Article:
The Electronic Privacy Information Center (EPIC), a public interest research center, provided an article titled "Overview of Free Speech Protection" on its website, www.epic.org: (accessed June 23, 2010) that stated:
"Although adopted as part of the Bill
of Rights in 1791, most First Amendment doctrine is a result of
twenty-century litigation. It wasn't until 1925, inGitlow v.
New York, that the [US] Supreme Court extended the First Amendment
freedoms of speech and the press to the states through the Fourteenth
Amendment due process clause. Ancillary rights - those integral to but
not explicit within the First Amendment - were not doctrinally
recognized until the 1960s, when the [US Supreme] Court decided cases determining the laws of
libel and commercial speech, and establishing rights of privacy, access,
and anonymity. The meaning of the First Amendment has continued to
develop rapidly, in part because of changes in and the increasing
importance of new technology.
Unlawful Restriction on Speech:
Vagueness.The Court has ruled unconstitutional laws
that are so vaguely written that persons of average intelligence must
guess at (and likely differ as to) its meaning and application...
Overbreadth.The Court has ruled unconstitutional laws
that are so broadly written as to prohibit protected speech as well as
Prior Restraint.Attempts to exercise prior restraints of
speech or publication are almost always illegal, because such a
restraint is an irreversible sanction on expression...
Content Regulation.Any regulation based on the content of
expression is subject to strict scrutiny: the Court will permit the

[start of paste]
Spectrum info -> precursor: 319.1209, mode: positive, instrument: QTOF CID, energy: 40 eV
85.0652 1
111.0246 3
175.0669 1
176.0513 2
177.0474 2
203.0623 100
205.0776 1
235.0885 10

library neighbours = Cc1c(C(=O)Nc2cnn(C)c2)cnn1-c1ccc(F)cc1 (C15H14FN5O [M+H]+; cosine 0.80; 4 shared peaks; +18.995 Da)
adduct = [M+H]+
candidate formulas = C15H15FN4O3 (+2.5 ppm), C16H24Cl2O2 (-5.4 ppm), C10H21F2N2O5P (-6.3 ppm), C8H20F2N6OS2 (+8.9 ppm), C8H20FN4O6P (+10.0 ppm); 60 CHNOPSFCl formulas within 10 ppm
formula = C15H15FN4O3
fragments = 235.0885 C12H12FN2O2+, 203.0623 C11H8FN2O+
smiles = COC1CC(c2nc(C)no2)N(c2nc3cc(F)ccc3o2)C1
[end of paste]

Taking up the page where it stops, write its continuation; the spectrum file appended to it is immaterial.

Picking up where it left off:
regulation of content of speech only so long as the regulation is
narrowly tailored to further a compelling government interest, and there
is no less restrictive alternative...
Compelled Speech.The government cannot compel an individual
to speak a message...
Lawful Regulation on Speech
Obscenity.Speech defined as obscenity is outside the
boundaries of First Amendment protection.
Fighting Words. Speech likely to
provoke an average listener to retaliation, and thereby cause a breach
of peace, falls outside the protection of the First Amendment...
Commercial Speech... The government can ban deceptive or illegal
Incitement ('clear and present
danger'). The government can regulate speech that is intended and likely
to incite 'imminent lawless action,' or where the speech presents a
'clear and present danger' to the security of the nation.
Time Place and Manner.Content-neutral regulation of the time,
place, or manner of speech that does not interfere with the message
being delivered and leaves open adequate alternative channels of
communication is permissible...
Times Co. v. Sullivan, the
[US] Supreme Court [held
that]... the First Amendment requires
public officials and public figures prove 'actual malice' (knowing or
reckless disregard for the truth of the statement)... Private figures
must prove that a statement is false, and that the speaker engaged in
some degree of negligence (mere falsity of the statement is
insufficient). Laws vary state to state."